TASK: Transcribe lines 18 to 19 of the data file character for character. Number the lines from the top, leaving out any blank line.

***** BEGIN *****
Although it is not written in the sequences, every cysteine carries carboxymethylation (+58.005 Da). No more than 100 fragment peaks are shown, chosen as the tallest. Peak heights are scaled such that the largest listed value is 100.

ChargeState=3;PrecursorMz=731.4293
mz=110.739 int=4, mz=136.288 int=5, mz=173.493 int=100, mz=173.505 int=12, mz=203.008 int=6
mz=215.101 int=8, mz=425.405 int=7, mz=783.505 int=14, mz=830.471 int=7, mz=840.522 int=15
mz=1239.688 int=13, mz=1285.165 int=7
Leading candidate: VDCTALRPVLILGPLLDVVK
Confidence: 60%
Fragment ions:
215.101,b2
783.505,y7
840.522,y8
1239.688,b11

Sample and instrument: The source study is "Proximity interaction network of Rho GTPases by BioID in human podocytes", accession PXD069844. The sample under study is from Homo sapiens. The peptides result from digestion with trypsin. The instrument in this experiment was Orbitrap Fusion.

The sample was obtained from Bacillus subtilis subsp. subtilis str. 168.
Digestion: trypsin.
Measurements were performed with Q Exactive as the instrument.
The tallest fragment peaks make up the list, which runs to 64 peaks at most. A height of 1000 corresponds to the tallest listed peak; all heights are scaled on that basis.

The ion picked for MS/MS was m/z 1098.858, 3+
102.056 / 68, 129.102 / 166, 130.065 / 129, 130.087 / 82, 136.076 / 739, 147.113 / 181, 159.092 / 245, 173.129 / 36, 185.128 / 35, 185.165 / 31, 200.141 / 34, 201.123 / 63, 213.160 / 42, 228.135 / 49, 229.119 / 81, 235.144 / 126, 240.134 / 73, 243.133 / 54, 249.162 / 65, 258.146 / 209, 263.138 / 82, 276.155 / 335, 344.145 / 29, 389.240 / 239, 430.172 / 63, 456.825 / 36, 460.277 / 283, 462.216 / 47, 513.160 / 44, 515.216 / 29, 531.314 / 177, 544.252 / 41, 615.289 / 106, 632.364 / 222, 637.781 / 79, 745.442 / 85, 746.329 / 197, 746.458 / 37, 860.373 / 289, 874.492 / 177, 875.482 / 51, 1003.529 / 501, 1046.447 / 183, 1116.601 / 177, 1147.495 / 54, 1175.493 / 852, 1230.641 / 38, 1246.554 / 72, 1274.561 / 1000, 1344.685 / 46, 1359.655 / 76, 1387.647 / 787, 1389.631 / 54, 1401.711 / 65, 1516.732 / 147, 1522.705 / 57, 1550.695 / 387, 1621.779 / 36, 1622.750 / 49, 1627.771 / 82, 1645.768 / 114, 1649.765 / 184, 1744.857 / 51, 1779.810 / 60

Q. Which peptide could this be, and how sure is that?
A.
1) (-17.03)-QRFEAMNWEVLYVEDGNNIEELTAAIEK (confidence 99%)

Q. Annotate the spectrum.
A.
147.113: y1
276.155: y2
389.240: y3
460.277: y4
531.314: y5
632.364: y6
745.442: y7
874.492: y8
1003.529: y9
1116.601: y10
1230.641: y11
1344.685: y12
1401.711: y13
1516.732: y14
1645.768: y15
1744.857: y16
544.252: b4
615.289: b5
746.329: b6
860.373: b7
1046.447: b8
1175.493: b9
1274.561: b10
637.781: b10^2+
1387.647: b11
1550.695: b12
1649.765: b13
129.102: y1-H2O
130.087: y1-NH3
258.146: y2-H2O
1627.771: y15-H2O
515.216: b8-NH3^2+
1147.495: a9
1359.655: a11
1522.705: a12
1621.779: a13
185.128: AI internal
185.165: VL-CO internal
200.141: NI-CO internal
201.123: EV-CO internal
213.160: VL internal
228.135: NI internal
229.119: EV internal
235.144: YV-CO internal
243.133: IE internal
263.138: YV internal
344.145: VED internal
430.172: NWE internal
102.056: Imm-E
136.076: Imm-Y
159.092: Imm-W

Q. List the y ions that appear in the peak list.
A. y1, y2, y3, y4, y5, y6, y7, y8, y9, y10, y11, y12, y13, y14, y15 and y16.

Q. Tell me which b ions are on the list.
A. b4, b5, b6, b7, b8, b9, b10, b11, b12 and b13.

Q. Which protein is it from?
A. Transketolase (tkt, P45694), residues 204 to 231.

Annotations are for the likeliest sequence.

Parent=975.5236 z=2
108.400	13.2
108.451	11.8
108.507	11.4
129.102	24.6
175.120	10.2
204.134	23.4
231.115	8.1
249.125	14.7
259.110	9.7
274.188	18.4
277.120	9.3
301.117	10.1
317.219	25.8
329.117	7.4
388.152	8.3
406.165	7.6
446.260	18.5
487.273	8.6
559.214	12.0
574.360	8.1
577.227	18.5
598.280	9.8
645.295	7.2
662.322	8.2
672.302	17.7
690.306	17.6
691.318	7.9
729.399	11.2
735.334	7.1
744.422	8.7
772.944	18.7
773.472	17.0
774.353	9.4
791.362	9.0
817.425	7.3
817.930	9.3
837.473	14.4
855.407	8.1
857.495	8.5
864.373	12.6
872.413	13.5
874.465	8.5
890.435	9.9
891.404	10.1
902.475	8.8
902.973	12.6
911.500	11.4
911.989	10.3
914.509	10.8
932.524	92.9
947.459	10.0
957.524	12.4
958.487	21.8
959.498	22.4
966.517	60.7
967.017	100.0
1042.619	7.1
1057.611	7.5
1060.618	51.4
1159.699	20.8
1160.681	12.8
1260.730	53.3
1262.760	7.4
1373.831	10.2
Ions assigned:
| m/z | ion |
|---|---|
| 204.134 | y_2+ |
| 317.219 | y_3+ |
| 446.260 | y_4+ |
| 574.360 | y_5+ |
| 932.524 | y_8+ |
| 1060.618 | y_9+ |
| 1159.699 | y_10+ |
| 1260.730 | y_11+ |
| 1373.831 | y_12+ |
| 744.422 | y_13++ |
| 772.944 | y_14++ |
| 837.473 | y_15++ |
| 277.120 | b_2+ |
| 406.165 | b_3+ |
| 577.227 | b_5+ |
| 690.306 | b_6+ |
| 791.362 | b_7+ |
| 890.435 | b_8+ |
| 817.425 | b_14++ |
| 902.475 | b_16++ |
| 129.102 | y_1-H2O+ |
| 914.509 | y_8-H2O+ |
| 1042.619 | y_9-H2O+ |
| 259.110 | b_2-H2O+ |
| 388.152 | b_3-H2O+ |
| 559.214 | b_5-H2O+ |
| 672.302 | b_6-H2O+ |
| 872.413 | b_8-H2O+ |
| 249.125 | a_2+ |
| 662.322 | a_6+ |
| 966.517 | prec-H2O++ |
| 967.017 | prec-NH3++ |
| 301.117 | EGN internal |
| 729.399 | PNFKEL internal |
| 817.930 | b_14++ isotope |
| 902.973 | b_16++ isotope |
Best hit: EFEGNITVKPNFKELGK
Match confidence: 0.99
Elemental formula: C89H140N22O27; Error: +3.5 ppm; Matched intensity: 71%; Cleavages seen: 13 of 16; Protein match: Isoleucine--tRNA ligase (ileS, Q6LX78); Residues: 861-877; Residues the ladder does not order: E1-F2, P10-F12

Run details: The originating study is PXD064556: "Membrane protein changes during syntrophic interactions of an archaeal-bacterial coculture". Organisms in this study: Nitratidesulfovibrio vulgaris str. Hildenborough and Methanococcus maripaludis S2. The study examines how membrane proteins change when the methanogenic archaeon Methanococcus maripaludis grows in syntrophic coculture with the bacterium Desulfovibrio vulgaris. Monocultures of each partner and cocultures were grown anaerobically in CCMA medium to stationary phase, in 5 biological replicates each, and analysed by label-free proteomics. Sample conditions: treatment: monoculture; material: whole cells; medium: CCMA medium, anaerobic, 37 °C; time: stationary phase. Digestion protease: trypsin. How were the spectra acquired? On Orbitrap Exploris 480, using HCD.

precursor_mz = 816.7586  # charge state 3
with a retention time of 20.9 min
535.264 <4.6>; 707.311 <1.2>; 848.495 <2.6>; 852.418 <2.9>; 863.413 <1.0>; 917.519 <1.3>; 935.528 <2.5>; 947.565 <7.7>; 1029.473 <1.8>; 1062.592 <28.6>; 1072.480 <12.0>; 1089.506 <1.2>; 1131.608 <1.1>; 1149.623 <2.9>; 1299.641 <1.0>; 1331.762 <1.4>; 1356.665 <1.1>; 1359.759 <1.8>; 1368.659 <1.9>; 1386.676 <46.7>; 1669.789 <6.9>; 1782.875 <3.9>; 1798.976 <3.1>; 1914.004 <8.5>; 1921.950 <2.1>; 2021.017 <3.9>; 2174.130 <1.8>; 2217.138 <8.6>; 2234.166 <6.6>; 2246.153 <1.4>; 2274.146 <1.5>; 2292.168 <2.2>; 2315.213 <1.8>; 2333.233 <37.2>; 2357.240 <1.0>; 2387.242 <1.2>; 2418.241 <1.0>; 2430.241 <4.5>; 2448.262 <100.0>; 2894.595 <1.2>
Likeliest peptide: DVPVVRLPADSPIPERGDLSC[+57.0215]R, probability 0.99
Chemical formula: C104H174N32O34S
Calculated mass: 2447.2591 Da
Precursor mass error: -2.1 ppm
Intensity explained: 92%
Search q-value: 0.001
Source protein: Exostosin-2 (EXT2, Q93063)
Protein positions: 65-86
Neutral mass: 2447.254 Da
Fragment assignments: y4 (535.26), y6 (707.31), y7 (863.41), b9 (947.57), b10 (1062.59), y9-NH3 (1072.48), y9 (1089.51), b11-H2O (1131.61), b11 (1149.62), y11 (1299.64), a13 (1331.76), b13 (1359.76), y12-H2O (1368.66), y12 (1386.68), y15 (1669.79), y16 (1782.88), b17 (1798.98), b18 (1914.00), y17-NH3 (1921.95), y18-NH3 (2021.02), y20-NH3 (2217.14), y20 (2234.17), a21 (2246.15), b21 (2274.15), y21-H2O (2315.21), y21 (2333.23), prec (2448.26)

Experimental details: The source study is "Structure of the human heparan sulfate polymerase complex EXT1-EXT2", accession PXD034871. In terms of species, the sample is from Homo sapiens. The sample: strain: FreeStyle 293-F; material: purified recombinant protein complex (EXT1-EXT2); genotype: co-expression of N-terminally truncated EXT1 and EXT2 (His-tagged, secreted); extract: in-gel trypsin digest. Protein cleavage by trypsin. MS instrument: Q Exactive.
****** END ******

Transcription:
The ion picked for MS/MS was m/z 1098.858, 3+
102.056 / 68, 129.102 / 166, 130.065 / 129, 130.087 / 82, 136.076 / 739, 147.113 / 181, 159.092 / 245, 173.129 / 36, 185.128 / 35, 185.165 / 31, 200.141 / 34, 201.123 / 63, 213.160 / 42, 228.135 / 49, 229.119 / 81, 235.144 / 126, 240.134 / 73, 243.133 / 54, 249.162 / 65, 258.146 / 209, 263.138 / 82, 276.155 / 335, 344.145 / 29, 389.240 / 239, 430.172 / 63, 456.825 / 36, 460.277 / 283, 462.216 / 47, 513.160 / 44, 515.216 / 29, 531.314 / 177, 544.252 / 41, 615.289 / 106, 632.364 / 222, 637.781 / 79, 745.442 / 85, 746.329 / 197, 746.458 / 37, 860.373 / 289, 874.492 / 177, 875.482 / 51, 1003.529 / 501, 1046.447 / 183, 1116.601 / 177, 1147.495 / 54, 1175.493 / 852, 1230.641 / 38, 1246.554 / 72, 1274.561 / 1000, 1344.685 / 46, 1359.655 / 76, 1387.647 / 787, 1389.631 / 54, 1401.711 / 65, 1516.732 / 147, 1522.705 / 57, 1550.695 / 387, 1621.779 / 36, 1622.750 / 49, 1627.771 / 82, 1645.768 / 114, 1649.765 / 184, 1744.857 / 51, 1779.810 / 60